An Open Apology to the LGBT Community


Dear LGBT friends and family, please accept my apology for my Christian friends and family. I am sorry that you have felt unloved, unwelcomed and unworthy.

You have been my friends, my family, my roommate, my cousin, my niece, fellow members of my church. I love you. I welcome you. I believe you are as worthy as I or any of my “Christian” friends and family.

Some of you have blamed me, and my Christian friends and family for the Orlando shooting so let me put this on the record: the Orlando shooting was evil, pure and simple. I am sorry for the confusion that you feel about me and the Christian world.

It is confusing. While we would like things to be simple, black and white, they rarely ever are like that. The shooter, for example, was Muslim and attributed radical Islam to the shooting. Some people would like to blame Islam, but the shooter was probably as gay as he was Muslim. The only thing we know for sure is that he was not Christian.

But, the world is a confusing place.

Christians have lobbied for cultural, societal and political positions that are in opposition to your lifestyle, your desires and your hopes and dreams. I understand why you would consider Christians your enemies. Of course, there are other Christians who are fighting with you for the things you want. Some you consider yourselves Christians. The world certainly is a confusing place.

I can’t speak for all Christian friends and family. I don’t even agree with all of them. While I don’t think I will change that with this blog, I am hoping for some understanding. I think agreement is overrated (and impossibly idealistic). Understanding, though, is something that is attainable.

A long time ago, I had an encounter with God, and that encounter changed my life. Whatever I thought before that encounter, all my hopes and dreams before that, it was all changed. I have vacillated somewhat between my former life and the new life I found in Christ, but I could never go back. I could never undo the knowledge that God exists and my existence in relation to God.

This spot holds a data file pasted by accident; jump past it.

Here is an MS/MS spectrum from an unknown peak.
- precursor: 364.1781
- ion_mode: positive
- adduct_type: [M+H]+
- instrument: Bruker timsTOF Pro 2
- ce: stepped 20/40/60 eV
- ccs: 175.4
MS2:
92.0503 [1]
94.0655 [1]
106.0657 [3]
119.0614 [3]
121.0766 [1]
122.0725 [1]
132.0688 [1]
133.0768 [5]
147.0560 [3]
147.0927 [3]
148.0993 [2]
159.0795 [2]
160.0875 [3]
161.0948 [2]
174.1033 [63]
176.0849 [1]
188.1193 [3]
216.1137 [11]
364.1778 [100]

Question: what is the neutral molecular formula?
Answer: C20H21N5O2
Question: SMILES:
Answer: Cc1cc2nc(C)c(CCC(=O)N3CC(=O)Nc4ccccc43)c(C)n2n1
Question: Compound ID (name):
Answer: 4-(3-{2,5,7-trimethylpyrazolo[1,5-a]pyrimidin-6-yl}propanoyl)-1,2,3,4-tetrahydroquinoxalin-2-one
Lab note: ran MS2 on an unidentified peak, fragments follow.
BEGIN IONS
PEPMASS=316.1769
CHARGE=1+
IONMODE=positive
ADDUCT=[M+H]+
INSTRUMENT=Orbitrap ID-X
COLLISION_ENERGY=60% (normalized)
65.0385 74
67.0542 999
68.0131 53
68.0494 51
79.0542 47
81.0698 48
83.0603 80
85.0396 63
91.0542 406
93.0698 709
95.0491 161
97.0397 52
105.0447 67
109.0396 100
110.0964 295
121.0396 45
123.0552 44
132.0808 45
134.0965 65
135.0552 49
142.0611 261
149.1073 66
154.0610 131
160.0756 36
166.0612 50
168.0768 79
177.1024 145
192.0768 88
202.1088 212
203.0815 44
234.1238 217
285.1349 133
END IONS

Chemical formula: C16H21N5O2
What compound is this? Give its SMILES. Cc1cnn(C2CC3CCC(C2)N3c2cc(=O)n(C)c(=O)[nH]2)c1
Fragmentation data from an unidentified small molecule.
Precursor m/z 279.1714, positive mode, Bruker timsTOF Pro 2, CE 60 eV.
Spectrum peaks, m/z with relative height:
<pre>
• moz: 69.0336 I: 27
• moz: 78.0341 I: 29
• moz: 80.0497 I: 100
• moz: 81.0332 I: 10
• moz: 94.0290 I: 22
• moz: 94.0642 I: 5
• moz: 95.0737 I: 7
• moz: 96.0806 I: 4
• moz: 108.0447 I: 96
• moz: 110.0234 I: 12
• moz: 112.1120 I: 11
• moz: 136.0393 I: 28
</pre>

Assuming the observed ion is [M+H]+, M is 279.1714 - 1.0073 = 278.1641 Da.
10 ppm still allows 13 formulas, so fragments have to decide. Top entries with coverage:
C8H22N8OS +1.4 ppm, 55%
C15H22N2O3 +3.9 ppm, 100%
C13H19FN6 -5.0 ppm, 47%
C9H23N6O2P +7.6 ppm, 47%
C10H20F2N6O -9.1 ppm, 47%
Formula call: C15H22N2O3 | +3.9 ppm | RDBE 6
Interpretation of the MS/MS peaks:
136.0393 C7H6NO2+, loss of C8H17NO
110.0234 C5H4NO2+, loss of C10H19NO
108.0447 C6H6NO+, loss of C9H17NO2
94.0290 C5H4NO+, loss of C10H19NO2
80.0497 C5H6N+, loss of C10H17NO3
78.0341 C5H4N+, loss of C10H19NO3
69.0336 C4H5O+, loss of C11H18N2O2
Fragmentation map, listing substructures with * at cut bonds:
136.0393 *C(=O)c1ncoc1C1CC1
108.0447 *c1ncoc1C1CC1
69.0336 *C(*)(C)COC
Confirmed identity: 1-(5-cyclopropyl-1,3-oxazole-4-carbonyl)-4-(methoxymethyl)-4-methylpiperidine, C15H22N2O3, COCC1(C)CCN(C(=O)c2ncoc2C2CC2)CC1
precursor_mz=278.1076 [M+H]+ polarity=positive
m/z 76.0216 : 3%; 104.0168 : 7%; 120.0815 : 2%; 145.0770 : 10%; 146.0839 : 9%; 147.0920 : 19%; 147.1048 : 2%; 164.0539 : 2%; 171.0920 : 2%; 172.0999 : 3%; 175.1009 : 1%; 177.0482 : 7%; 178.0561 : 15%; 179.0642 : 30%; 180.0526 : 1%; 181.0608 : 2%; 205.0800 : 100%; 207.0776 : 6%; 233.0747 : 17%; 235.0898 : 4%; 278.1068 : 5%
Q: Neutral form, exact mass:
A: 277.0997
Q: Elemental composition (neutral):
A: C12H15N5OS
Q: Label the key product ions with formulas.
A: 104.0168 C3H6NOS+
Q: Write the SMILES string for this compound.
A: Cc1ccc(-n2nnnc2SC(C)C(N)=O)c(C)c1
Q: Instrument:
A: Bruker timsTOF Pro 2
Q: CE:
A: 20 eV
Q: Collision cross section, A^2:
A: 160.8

Through this encounter I came to believe that the 66 books written over about 1500 years that we have come to call the Bible is God’s word, spoken through people, of course – people who also had encounters with God and were forever changed. I have not always understood clearly who God is, what God expects of us and what the words in the Bible mean in every passage or as a whole, but I have not doubted the existence of God since that time or the authenticity and veracity of the Bible.

I know that sets me apart from most of humanity, and it immediately sets me at odds with many of you. I am sorry that you may feel that way, but I can’t apologize for that. It is what it is, as I like to say. I also know that some of you agree with me on these things.

The world is indeed a confusing place.

My purpose in writing this to you is to attempt some better understanding. I don’t expect you to agree with me.

First off, I think the Bible is pretty clear on what is sin and what is not. The sin part is hard to divorce from the Bible, unless you want to pick and choose what you accept and what you reject, but then you might as well write a bible yourself. You would be no less true to it.

As one who has had an encounter with God and who believes the Bible is God’s message to humankind, I can’t do that with any degree of integrity.

Now let’s be clear. I may be wrong about my understanding of the Bible and understanding of God. I may be mistaken that I have even had an encounter with God or that the Bible is God’s word to us.

I have given 30+ years to those questions. I was in college when I had this encounter with God, and I began questioning it from the beginning. The academic world around me forced me to question it. I have as much confidence as a person could have in the fact that God exists and that God is revealed authentically in the Bible – but I understand that I could be wrong.

Therefore, I must accept that sin is sin as revealed in the Bible, and this is where a lot of confusion exists. You would have me ignore what the Bible says and turn from what I “know” to be true. You want me to approach you with a clean slate, but I can’t do that.